There also is an important provision under section 230 of the Communications Decency Act that may protect you if a third party – not you or your employee or someone acting under your direction – posts something on your blog or website that is defamatory. We cover this protection in more detail in the section on Publishing the Statements and Content of Others.
Fair Comment Privilege
In Arizona, the fair comment privilege “is limited to discussions of matters which are of legitimate concern to the community as a whole because they materially affect the interests of all the community.” Phoenix Newspapers, Inc. v. Church, 103 Ariz. 582, 595 (Ariz. 1968). If actual malice is shown, however, the privilege is defeated. Id.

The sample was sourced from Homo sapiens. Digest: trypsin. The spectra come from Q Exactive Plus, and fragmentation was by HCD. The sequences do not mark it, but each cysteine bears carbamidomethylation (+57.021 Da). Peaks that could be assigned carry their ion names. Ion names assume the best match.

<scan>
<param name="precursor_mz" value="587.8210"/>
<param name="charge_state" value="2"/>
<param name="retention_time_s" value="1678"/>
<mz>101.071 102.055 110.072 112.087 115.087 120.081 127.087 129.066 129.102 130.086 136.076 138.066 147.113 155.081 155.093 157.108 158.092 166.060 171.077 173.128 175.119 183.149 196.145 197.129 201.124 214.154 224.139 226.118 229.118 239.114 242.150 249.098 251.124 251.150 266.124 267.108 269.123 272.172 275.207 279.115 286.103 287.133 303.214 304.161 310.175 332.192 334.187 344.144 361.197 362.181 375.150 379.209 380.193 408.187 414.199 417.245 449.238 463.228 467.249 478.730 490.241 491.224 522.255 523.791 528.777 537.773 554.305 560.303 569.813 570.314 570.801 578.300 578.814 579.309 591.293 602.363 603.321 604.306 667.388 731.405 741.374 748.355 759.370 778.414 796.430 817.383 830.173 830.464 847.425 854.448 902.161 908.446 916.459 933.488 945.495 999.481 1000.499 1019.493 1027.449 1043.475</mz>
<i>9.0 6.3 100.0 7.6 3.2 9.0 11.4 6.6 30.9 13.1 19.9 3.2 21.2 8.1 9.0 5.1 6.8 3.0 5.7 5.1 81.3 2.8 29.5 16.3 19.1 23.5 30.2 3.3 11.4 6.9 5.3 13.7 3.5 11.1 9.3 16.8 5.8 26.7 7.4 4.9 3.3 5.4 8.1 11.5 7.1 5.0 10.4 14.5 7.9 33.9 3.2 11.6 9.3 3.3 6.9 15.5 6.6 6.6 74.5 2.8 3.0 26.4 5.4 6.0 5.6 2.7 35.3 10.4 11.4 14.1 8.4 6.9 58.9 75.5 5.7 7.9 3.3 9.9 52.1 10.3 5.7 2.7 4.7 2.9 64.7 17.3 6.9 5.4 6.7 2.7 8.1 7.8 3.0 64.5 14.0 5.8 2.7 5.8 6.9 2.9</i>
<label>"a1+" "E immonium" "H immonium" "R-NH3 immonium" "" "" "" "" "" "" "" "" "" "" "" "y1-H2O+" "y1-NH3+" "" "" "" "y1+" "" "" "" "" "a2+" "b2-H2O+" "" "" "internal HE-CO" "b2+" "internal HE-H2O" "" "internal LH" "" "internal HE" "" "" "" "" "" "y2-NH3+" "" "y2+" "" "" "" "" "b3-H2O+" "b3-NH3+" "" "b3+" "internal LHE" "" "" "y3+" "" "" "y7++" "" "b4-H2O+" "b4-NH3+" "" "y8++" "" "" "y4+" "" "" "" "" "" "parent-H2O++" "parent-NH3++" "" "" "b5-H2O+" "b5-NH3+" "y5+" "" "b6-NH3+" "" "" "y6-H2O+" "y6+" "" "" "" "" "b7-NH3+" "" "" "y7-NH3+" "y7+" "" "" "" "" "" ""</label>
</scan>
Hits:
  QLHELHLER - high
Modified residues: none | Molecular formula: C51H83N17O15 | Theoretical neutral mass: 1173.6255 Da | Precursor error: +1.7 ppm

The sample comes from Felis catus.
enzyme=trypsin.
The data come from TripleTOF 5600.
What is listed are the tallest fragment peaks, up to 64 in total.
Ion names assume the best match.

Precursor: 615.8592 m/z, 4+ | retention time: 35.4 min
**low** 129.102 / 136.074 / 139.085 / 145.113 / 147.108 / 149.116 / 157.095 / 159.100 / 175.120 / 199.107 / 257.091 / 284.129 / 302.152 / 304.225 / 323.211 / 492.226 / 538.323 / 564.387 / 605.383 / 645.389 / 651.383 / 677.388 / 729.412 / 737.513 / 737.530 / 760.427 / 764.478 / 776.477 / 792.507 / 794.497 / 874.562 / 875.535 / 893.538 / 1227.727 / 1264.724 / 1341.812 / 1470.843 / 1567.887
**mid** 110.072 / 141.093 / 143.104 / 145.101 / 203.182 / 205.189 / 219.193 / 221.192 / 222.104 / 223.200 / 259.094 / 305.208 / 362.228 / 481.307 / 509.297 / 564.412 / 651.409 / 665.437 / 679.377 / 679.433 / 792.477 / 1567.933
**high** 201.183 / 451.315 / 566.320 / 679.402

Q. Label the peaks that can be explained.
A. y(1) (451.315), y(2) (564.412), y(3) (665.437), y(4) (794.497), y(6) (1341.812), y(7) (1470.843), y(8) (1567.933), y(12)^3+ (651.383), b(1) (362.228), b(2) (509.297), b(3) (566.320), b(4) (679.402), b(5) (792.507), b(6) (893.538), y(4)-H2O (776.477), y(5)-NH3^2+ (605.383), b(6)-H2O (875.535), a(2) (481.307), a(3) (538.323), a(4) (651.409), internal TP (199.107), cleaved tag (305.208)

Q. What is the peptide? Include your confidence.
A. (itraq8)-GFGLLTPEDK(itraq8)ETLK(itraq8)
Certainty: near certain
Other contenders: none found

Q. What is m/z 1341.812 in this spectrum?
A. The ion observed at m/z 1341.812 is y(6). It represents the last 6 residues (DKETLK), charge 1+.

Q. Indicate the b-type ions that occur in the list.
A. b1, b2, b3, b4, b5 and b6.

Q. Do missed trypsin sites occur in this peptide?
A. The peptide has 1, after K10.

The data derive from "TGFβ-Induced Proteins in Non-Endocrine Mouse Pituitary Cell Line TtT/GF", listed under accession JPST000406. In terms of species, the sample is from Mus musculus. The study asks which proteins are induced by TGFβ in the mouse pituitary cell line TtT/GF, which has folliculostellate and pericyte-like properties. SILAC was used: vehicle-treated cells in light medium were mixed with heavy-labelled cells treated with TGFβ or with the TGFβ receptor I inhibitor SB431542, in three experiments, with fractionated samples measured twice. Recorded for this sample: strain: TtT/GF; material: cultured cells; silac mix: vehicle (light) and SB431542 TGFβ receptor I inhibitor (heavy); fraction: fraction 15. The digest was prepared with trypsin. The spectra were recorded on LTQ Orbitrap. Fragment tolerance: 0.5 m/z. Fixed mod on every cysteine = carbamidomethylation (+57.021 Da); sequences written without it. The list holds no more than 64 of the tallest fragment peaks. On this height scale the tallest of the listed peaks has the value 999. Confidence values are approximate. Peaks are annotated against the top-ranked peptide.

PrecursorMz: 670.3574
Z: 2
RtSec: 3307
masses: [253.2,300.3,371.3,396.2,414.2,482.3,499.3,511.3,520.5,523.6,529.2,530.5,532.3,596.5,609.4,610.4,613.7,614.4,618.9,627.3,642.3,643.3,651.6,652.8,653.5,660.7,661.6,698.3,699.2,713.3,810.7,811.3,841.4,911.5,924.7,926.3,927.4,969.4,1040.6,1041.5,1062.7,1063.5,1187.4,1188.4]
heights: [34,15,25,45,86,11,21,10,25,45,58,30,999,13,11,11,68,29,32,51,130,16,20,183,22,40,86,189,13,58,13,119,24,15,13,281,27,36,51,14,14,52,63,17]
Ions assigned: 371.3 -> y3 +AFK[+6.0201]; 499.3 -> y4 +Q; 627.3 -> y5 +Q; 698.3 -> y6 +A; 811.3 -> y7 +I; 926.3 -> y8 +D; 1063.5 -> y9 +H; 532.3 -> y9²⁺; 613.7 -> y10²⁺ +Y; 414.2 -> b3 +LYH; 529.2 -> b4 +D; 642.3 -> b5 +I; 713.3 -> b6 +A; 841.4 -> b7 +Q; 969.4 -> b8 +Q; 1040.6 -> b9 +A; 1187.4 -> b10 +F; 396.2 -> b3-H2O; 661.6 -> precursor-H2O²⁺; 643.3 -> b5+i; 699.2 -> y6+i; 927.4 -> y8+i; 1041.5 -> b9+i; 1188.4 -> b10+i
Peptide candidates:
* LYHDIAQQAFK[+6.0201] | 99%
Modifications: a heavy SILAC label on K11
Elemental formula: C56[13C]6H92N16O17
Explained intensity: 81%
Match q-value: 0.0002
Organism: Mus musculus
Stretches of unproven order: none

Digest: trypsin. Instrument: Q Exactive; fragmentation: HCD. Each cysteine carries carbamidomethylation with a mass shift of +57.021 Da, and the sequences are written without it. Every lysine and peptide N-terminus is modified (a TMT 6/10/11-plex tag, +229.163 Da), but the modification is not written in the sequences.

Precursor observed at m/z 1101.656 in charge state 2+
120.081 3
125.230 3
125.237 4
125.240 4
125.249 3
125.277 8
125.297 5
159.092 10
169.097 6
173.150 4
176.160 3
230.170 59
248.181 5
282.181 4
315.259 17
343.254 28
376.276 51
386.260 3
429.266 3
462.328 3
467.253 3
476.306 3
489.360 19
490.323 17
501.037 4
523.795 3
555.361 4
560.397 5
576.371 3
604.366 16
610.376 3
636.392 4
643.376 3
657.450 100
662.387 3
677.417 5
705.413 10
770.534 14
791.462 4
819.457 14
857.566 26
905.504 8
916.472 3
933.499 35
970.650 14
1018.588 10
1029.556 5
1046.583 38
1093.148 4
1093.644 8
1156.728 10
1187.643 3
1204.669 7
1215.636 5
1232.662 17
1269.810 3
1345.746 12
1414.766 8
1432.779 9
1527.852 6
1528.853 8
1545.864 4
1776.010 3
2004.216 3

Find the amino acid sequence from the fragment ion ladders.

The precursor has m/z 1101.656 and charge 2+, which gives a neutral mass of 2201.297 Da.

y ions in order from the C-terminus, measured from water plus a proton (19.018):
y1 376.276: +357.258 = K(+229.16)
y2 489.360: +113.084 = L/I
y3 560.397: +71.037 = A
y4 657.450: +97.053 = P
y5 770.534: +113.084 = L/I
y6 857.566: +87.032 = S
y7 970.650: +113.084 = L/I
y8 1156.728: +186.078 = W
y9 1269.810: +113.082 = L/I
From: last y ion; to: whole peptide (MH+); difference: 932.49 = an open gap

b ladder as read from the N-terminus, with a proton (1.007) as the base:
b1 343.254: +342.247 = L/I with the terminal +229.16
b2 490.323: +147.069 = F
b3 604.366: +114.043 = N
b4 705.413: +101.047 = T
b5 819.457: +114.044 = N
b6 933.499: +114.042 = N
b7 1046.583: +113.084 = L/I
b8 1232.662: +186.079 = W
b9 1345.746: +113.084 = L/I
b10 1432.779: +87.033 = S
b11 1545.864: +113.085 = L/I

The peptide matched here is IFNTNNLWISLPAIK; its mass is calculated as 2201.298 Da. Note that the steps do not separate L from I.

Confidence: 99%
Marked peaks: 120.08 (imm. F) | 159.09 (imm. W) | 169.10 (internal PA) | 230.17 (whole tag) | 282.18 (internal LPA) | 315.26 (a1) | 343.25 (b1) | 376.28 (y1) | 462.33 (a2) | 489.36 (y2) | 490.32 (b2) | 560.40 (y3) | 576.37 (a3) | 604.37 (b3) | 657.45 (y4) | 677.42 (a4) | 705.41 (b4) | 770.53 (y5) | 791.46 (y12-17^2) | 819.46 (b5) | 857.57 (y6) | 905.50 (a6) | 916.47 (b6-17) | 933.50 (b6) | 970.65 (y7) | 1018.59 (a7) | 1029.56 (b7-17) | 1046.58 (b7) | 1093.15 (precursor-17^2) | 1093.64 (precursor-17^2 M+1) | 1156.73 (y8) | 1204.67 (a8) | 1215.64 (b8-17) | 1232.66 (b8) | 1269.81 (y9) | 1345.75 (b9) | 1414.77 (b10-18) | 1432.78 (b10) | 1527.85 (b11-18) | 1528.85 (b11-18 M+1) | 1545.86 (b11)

The fair comment privilege protects both media and non-media defendants when the plaintiff is a public official. The Arizona Supreme Court ruled that regardless of the defendant's media status, "when the plaintiff is a public official and the speech is of public concern, [then] the plaintiff bears the burden of showing that a statement is provably false before an action for defamation can lie." Turner v. Devlin, 174 Ariz. 201, 205 (1993).
The Arizona Supreme Court in the past has also explicitly recognized pure opinion as protected speech. MacConnell v. Mitten, 131 Ariz. 22, 25 (1981) (finding a statement "was pure opinion and not actionable"). It is unclear whether this recognition survived Turner and Milkovich v. Lorain Journal Co., 497 U.S. 1 (1993), however.
Fair Report Privilege
In Arizona, the precise scope of the fair report privilege, also known as the public records privilege, is not clear because there is only one case in which the Arizona courts have applied the privilege.